- a school of Hindu philosophy advocating and prescribing a course of physical and mental disciplines for attaining liberation from the material world and union of the self with the Supreme Being or ultimate principle.
- any of the methods or disciplines prescribed, especially a series of postures and breathing exercises practiced to achieve control of the body and mind, tranquillity, etc.
- union of the self with the Supreme Being or ultimate principle.
Origin of yoga
Examples from the Web for yogic
Historical Examples of yogic
This was my first observation of him in the yogic trance; it filled me with fright.
During my married life I often yearned for a son, to train in the yogic path.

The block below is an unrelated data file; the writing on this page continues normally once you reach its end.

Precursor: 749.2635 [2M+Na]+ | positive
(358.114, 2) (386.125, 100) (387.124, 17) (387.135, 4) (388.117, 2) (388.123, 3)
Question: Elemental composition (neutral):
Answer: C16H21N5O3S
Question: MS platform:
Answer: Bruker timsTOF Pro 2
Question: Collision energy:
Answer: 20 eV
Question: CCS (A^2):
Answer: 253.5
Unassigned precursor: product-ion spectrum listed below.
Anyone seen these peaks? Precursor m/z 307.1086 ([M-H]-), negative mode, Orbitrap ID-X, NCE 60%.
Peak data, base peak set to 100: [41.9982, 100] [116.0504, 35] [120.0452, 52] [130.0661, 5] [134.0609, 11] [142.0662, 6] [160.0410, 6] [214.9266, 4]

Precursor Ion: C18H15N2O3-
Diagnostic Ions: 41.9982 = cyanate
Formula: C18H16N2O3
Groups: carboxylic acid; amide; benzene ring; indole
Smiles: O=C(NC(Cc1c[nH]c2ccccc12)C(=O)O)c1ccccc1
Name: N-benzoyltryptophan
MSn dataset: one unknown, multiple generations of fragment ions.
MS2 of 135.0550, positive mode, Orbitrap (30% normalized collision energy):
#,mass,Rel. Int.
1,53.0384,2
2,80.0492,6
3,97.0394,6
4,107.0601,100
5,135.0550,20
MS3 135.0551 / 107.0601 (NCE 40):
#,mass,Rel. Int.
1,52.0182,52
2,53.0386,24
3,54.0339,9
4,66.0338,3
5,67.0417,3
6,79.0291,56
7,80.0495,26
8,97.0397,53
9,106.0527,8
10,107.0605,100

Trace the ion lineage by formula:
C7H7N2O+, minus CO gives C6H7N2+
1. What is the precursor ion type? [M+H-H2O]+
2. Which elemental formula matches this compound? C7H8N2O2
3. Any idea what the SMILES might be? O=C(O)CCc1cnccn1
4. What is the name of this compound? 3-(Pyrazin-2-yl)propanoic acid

His yogic power was such that he either could will them not to bite, or could escape to an inner invulnerability.
Because the yogic science satisfies a universal need, it has a natural universal applicability.
The Kriya beginner employs his yogic exercise only fourteen to twenty- eight times, twice daily.
- a Hindu system of philosophy aiming at the mystical union of the self with the Supreme Being in a state of complete awareness and tranquillity through certain physical and mental exercises
- any method by which such awareness and tranquillity are attained, esp a course of related exercises and postures designed to promote physical and spiritual wellbeingSee Astanga yoga, Bikram yoga, hatha yoga, power yoga, raja yoga, Sivananda yoga
Word Origin for yoga
1820, from Hindi yoga, from Sanskrit yoga-s, literally "union, yoking" (with the Supreme Spirit), from PIE root *yeug- "to join" (see jugular).
In Hinduism, a set of mental and physical exercises aimed at producing spiritual enlightenment.